Medicines regulator sets out no-deal Brexit plans to calm pharma industry fears

Courtney Goldsmith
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The MHRA said it would take a "pragmatic" approach to establishing new UK rules under a no-deal Brexit (Source: Getty)

Britain's medicines regulator has set out post-Brexit plans that aim to calm industry fears over what a regulatory break with the EU could mean for drugmakers.

While the UK will work to secure a transition period based on current EU rules, the Medicines and Healthcare products Regulatory Agency (MHRA) today said in the event of no deal and a split with the European Medicines Agency (EMA), it would be "pragmatic" in setting new UK regulatory requirements.

The EMA, which is relocating from London to Amsterdam because of Brexit, approves drugs across the EU.

In December, pharmaceutical industry leaders warned of a "nightmare scenario" for the sector if a regulatory alignment with the EU was not agreed.

If it is forced to cut ties with the EMA, the MHRA also said there would be "no sudden changes to the UK regulatory framework" and that it would "give adequate notice and ensure that companies had sufficient time to implement any changed requirements".

"We would ensure the minimum disruption and burden on companies as the UK exits the EU, while building on the existing relationship between MHRA and firms," it said.

The regulator said it would continue to engage with business, patient groups and other stakeholders to help "plan ahead with certainty", and it will publish more technical detail if appropriate.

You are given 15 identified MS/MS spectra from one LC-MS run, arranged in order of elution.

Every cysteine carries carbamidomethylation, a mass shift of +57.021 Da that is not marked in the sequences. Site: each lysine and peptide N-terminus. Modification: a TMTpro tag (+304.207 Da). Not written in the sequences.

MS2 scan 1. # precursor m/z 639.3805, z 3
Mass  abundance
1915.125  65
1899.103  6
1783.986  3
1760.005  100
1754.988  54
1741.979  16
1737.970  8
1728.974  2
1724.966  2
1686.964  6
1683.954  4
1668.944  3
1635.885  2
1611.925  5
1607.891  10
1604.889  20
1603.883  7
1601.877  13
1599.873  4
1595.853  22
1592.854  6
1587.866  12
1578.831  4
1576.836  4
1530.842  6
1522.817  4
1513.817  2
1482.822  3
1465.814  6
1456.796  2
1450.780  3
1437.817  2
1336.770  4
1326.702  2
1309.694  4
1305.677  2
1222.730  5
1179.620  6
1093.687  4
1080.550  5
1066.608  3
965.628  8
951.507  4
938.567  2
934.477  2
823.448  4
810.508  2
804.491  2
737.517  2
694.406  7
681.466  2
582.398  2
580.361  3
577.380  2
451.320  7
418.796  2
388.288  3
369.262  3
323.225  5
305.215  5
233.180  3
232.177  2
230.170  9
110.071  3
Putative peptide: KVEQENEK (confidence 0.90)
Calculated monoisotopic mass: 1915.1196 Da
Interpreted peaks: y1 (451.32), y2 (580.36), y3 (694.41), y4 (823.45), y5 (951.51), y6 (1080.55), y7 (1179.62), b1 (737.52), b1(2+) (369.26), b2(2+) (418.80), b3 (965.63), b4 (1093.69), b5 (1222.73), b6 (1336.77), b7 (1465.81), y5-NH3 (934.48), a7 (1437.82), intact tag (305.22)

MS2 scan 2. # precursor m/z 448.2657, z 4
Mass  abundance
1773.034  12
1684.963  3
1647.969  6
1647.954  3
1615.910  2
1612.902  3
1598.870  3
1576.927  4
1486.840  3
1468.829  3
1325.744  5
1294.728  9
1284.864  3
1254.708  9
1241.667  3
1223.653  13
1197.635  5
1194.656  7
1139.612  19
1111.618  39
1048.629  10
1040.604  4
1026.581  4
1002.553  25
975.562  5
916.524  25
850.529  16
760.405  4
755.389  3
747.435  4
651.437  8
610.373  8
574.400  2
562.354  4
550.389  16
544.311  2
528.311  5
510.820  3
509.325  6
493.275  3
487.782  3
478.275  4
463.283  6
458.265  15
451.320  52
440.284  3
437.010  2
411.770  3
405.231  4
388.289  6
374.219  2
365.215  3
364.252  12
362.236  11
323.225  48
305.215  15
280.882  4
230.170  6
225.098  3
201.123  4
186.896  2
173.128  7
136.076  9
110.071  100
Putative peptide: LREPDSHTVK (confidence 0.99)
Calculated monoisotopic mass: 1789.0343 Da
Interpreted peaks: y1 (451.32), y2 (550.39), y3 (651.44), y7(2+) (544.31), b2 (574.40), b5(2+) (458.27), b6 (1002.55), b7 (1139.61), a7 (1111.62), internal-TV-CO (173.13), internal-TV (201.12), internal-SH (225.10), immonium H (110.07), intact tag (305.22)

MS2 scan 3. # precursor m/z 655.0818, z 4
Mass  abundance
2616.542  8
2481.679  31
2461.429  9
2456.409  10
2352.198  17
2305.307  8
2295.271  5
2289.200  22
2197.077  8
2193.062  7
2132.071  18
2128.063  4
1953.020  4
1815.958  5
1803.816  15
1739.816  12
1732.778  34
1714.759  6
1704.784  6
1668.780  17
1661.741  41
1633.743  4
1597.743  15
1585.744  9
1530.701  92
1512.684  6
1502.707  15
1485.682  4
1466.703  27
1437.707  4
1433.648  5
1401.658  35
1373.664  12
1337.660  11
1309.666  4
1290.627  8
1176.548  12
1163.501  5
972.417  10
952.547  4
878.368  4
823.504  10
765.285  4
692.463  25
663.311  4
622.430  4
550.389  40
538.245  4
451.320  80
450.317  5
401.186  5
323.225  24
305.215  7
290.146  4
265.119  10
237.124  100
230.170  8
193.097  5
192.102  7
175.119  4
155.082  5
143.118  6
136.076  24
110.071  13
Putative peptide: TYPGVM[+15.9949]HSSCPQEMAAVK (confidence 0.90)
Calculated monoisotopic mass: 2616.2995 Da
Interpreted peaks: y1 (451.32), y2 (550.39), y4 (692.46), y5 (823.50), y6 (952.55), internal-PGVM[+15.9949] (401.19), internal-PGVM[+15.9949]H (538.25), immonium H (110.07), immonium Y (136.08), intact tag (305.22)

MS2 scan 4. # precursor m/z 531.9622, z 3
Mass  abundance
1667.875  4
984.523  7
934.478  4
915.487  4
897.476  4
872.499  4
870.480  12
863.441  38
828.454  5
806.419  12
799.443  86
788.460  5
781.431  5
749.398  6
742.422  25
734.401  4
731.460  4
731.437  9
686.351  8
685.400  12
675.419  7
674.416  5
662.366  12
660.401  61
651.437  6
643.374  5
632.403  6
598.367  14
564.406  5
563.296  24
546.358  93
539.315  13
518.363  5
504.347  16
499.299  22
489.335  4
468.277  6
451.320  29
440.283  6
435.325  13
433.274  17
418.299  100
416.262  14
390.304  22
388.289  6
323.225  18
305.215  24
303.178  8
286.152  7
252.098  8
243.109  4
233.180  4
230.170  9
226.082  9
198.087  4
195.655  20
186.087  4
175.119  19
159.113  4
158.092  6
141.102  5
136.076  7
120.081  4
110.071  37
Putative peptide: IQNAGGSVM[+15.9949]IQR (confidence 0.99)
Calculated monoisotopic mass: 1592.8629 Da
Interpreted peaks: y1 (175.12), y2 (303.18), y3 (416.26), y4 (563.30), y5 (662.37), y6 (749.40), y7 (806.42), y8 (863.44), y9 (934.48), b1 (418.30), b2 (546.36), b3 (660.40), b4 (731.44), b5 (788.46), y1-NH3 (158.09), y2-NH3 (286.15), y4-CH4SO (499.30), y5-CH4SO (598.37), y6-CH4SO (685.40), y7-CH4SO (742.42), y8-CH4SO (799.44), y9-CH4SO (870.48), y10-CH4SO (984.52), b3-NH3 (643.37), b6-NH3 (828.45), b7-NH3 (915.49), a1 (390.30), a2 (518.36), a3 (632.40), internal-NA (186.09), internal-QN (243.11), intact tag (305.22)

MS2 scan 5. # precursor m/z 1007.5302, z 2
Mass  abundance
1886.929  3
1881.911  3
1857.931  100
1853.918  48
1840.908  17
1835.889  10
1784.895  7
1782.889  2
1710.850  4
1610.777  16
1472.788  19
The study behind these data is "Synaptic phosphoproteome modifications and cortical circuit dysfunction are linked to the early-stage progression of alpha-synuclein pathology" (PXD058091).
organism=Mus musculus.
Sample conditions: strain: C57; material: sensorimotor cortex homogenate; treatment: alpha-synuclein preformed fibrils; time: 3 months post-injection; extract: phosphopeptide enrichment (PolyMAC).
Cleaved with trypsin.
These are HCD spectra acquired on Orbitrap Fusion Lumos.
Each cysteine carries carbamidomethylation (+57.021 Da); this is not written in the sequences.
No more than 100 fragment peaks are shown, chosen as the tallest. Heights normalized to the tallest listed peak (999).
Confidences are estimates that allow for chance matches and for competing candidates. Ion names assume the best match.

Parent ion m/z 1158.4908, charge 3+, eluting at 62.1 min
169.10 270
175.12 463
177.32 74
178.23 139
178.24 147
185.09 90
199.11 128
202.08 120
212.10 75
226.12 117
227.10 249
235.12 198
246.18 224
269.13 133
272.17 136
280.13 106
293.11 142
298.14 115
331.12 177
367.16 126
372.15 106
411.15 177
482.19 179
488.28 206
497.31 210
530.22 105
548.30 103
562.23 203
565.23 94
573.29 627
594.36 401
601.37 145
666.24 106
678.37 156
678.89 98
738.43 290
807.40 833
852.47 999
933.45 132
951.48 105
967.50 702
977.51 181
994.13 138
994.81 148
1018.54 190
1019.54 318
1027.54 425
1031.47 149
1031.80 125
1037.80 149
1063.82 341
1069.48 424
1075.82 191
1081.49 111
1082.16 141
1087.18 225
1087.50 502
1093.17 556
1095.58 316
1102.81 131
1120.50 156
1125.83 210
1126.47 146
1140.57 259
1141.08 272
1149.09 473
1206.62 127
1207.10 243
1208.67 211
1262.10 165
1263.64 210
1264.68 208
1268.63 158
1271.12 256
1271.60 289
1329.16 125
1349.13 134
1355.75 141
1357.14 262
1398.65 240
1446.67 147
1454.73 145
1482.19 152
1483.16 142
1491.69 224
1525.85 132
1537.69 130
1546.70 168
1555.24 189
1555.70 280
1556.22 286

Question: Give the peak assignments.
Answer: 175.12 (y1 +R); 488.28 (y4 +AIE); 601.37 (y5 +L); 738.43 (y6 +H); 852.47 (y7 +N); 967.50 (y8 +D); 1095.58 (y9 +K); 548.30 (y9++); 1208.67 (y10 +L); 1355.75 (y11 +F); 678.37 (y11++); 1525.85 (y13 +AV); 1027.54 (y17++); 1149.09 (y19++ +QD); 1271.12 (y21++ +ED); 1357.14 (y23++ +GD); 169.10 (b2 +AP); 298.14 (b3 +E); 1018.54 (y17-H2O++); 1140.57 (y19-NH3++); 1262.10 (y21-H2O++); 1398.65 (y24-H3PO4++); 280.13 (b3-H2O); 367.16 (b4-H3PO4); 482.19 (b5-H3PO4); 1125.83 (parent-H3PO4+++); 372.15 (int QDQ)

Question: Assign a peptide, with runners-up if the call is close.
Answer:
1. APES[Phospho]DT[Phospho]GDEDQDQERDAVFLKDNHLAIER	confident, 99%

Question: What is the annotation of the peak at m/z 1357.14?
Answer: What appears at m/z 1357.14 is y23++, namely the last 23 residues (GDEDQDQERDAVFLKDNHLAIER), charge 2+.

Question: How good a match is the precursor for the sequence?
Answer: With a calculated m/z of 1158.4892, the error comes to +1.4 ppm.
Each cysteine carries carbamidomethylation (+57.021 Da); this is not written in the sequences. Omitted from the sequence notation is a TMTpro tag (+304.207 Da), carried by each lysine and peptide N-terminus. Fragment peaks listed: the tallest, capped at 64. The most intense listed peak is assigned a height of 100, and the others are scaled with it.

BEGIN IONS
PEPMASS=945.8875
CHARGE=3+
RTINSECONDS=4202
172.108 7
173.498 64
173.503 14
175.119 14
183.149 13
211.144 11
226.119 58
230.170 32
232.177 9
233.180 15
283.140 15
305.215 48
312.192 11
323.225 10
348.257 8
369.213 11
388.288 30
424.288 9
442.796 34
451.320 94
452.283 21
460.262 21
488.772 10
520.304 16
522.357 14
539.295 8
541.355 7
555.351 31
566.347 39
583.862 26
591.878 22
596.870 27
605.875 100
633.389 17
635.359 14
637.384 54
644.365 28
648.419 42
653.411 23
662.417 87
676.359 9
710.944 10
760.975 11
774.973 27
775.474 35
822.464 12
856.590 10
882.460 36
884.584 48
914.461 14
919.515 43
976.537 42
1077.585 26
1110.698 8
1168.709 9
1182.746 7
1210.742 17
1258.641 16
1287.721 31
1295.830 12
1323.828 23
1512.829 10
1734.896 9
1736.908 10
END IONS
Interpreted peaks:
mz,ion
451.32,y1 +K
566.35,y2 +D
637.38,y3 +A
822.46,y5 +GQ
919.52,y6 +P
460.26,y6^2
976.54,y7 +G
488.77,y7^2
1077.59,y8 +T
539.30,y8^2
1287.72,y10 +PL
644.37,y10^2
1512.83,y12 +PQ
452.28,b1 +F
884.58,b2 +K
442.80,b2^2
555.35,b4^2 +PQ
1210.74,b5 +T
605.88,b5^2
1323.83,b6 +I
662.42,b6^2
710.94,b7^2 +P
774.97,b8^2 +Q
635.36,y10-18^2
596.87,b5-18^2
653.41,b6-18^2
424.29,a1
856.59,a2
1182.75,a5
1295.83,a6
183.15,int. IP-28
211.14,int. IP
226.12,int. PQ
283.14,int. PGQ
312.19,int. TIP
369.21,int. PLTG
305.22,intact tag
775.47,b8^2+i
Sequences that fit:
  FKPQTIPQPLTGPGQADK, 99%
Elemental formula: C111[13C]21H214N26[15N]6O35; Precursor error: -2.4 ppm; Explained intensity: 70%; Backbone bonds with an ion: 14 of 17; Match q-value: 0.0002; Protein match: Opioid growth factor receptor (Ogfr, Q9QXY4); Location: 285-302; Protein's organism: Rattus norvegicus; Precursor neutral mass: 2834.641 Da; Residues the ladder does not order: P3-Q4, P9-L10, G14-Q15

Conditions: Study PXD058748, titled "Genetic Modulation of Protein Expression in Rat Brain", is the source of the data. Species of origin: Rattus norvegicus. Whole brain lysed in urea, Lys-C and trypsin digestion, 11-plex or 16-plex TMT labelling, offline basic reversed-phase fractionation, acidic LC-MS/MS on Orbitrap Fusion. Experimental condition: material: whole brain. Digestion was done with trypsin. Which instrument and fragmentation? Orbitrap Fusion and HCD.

Christiane Abouzeid, the head of regulatory affairs at the UK BioIndusry Association (BIA), said the update from the MHRA was welcome and "provides public clarity" on the UK’s current regulatory relationship with the European medicines network of member states and the EMA, as well as its planned approach to a potential no deal scenario.

"The BIA has long advocated for retaining ongoing UK regulatory cooperation with the European Union on medicines to ensure minimal disruption to patient access in both the UK and EU. This is also the UK government’s preferred outcome," Abouzeid said.

Regulation in the UK and EU is closely tied, and the two depend on each other for drugs. The UK imports 37m medicine packs from the EU each month, and it exports 45m packs to the EU per month, according to the Association of the British Pharmaceutical Industry.

Read more: Ministers warned: No-deal Brexit would hit drugs, talent and trials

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